Karen: That is actually in his care plan. And part of the struggle was, well, when he goes to bed, what if he gets up? What if he’s wandering around? And I finally just took him in my room with me. And at least for time, that’s what’s working for us to make sure. I’m a light sleeper, so I will wake up if he if he gets up. But, you know, eventually we’ll transition him into his own room and that type of thing.

Working With Accra

Lexi: Okay. And how long have you been working with Accra?

Karen: Oh boy, this is the second year that we’ve been working with Accra. And I really look forward to being able to see that, you know, all these opportunities that have been open up to him. I mean, just being able to have that safety piece of it is huge for us.

But then also some of the sensory things; they recently approved for a crash pad. If you’re familiar with autism, a crash pad is a little place where they can have a little bit of that sensory time if they’re feeling a little overloaded, a little overstimulated. And they approved that as part of his funding, as well. So not just the safety piece, but those things as well.

Lexi: Okay. And why did you initially choose Accra to partner with?

Well, we had our care–the gal that kind of puts together our care plan–and she suggested…she had two different options and kind of gave us the background and options of both of them. And Accra just seemed like it would be a better fit to what we were looking for, for the help that we needed. You know, their their offices are here in Minnesota and just seemed very easy to work with. And so that’s what we’ve stayed with and we trust them.

Lexi: Great. And you work with the financial management services (FMS) program, correct?

Karen: Yes, we do.

Typical Day For Caring For A Child Diagnosed With Autism

Lexi: Okay, perfect. Can you kind of tell me what a typical day looks like for you and Kyler?

Karen: We would try really hard to have a good schedule, try to keep on track. Sometimes, if we don’t. Then that does affect his behavior and he’ll act out a little bit more. Otherwise, he is a pretty easygoing little guy.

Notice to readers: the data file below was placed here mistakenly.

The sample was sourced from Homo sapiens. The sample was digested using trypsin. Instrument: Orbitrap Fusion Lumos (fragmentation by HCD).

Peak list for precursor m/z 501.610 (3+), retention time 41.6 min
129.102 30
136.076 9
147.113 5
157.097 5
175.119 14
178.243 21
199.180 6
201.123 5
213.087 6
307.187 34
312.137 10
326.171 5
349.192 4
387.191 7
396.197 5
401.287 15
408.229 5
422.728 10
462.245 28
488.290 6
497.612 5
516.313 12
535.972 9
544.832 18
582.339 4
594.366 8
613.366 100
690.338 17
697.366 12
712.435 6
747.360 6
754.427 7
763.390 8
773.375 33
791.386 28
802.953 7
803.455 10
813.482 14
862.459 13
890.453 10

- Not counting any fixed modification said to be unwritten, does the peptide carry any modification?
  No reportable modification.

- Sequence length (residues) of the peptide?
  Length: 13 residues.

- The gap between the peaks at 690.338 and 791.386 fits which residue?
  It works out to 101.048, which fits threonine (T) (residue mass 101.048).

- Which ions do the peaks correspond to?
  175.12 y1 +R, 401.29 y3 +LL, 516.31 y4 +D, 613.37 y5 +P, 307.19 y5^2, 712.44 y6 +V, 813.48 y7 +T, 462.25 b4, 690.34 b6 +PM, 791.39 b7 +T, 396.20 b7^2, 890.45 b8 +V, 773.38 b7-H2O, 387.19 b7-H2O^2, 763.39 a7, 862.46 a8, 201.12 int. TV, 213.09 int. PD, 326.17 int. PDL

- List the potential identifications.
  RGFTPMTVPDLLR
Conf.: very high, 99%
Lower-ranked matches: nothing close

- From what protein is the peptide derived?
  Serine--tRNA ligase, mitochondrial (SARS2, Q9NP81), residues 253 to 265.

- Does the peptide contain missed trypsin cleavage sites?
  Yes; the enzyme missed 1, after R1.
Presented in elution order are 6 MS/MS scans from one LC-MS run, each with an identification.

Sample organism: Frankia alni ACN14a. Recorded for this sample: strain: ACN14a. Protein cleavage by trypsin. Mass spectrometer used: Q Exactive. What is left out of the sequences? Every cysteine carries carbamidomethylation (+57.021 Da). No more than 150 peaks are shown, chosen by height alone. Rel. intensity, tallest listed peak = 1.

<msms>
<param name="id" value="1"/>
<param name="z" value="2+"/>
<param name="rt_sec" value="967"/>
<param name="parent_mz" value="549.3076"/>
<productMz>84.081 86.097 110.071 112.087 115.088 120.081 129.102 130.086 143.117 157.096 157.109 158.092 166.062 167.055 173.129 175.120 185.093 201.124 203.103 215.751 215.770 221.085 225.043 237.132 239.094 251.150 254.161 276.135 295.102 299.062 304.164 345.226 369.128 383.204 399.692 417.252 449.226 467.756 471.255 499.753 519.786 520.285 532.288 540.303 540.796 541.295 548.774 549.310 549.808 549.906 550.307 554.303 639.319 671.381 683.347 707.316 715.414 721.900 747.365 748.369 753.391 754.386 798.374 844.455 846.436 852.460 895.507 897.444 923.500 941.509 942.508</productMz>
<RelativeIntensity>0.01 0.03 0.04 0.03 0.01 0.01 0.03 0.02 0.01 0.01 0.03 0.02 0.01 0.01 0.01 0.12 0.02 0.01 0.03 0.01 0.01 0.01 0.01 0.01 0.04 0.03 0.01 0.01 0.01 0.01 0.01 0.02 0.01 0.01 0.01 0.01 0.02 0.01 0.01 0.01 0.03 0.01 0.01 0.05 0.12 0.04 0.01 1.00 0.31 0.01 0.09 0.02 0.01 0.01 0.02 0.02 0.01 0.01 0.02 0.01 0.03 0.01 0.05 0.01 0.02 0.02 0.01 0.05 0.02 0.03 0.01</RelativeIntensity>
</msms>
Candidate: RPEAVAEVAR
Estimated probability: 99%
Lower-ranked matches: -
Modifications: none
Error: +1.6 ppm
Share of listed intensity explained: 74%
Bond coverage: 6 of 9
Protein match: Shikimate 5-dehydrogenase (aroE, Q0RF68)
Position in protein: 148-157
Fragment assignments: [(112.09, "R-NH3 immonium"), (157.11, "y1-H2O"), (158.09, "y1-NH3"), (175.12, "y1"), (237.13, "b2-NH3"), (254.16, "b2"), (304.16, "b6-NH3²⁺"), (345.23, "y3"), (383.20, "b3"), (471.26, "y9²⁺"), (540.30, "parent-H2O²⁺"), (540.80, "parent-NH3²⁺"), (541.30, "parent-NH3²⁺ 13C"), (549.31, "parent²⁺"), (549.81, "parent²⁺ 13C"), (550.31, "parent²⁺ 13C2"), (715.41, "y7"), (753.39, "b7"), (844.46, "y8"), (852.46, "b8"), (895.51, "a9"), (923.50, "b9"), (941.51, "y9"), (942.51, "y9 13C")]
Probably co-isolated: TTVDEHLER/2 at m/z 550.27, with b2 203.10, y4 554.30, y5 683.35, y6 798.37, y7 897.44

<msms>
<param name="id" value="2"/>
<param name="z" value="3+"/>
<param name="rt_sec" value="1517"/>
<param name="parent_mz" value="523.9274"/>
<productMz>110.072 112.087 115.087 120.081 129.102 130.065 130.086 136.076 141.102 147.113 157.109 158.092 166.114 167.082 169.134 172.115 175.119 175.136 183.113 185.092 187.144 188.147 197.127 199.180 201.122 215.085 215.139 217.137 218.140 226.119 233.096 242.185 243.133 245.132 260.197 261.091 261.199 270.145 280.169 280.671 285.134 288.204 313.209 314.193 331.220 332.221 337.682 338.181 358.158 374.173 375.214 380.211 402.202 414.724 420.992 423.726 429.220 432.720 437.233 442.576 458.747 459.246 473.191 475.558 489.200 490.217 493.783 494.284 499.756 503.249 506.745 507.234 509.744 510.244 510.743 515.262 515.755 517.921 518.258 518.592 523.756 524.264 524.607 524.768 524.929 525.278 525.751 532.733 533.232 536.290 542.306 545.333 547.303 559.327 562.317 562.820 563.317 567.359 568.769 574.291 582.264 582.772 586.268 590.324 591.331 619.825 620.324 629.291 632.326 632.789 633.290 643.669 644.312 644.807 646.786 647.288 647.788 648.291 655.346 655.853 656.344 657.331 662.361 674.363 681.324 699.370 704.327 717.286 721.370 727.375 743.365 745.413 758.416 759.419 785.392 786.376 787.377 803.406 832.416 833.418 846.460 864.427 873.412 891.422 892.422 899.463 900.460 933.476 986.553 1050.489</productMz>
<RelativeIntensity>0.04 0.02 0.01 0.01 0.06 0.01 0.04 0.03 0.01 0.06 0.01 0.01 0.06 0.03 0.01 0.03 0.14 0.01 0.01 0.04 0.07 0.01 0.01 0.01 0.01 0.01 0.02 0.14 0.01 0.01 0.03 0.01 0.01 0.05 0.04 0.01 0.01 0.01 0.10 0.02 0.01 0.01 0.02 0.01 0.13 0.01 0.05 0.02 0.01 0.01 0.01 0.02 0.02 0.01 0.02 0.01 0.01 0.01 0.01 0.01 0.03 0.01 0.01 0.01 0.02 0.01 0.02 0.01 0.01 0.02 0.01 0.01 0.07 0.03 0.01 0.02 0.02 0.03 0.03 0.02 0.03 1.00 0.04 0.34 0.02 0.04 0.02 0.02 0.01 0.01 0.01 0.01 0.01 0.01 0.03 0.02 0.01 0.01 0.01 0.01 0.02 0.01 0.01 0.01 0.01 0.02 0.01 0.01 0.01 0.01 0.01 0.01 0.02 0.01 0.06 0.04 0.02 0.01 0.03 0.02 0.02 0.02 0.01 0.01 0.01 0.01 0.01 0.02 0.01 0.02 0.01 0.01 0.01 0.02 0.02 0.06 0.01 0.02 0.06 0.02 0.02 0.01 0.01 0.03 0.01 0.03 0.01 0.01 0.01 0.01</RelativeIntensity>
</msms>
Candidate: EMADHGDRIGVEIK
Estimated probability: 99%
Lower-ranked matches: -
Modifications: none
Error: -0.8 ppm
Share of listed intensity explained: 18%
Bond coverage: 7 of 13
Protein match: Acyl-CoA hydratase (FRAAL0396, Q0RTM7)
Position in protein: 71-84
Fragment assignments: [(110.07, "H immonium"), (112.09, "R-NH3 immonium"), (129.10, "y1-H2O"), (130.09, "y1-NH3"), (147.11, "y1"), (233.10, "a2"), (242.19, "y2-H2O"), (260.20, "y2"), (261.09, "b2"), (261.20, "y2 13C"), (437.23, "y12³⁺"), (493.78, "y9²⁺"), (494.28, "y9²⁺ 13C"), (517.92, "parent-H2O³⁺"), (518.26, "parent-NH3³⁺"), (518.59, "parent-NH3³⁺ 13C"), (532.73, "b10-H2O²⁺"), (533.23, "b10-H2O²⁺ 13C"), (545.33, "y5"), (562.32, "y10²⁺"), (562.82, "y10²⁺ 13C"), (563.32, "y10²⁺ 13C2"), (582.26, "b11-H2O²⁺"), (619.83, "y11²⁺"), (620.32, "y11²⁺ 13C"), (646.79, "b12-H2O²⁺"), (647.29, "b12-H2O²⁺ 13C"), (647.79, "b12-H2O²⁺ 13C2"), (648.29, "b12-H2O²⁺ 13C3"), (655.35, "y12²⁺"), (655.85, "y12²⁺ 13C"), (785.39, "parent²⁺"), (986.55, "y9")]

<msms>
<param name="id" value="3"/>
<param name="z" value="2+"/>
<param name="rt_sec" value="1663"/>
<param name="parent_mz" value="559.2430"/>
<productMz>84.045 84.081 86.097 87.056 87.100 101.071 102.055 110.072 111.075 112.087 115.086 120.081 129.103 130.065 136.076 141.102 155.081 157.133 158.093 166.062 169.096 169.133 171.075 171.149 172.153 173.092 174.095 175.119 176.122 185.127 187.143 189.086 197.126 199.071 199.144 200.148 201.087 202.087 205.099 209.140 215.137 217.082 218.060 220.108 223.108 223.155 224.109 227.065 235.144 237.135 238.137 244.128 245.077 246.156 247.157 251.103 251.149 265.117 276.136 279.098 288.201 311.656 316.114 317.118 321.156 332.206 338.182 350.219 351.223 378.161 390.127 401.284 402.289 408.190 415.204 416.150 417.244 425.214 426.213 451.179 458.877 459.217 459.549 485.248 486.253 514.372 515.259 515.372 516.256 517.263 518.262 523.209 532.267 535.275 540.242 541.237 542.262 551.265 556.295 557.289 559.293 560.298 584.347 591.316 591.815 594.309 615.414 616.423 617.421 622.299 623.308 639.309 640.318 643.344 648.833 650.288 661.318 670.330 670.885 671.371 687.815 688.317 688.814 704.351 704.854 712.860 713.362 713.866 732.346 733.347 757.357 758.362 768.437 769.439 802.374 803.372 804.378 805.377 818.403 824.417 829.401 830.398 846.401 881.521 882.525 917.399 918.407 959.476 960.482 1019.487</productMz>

So our typical morning, I usually get up and I get myself ready. And then I go in and I wake him up. You know, I get up– I just switched jobs so it looks a little bit different. My start times might be a little bit different. But I get him up. And I usually get him dressed when he’s half asleep. He’s gotten used to that routine. Get him his vitamin, you do our teeth brushing; we actually have visuals. We have Velcro visuals that show him these are the steps of our day. First, we put on our underpants. Then we put on our pants. Then we put on our shirt, socks, shoes. We get our backpack and our coat and then a picture of our vehicle. And then it’s time to go.

He goes to daycare during the week and he has breakfast there. And then from there, he goes to preschool and then back to the daycare and we pick him up from there.

When he gets home, we try to have supper ready for him right when he gets home because he is a growing hungry little boy, in the 98th percentile, according to his recent doctor visit. And he is really accomplishing a lot of things that we didn’t know he would ever be able to do. I can touch on a few of those things that how much the everything has helped him.

And then it’s usually a little bit of play time. Bath time. We’ll try to do stories. We don’t watch a lot of television. I don’t have a TV subscriber, we just have movies. And so we can monitor what’s actually coming in a little bit better. If he has–he doesn’t have a lot of homework–but during distance learning, we did a lot of online things that he worked on during that time. But then it’s really bath time. He usually will go to bed for me about 7:30-8:00 o’clock.

Troubles With Dentists

Karen: And brushing his teeth again. We’re really big on that. He had some dental stuff early on in his life and just recently came back from the dentist with no cavities, no work needed.

We were not able to get him to go to a regular dentist until just this past year. We went through five different dentists before we had to sedate him previous. So this was huge for him this year.

Troubles With Haircuts

Karen: The other thing is, we’ve had to go to a special person for haircuts. And now he allows us–he’ll sit on my lap and he’ll allow his dad to shave his hair. These things are huge.

Lexi: Yeah.

Cleaning Ears & Clipping Toenails

Karen: And as a caregiver, simple things like cleaning his ears and clipping his toenails. He finally lets me do those things. He trusts me to do those. He’ll cringe. But he doesn’t scream or fight or anything like that. He trusts us, so.

Lexi: Yeah. That’s great. That’s good to hear.

Karen: Yeah.

Life Before Accra

Lexi: Can you talk a little bit about what life was like before you teamed up with Accra?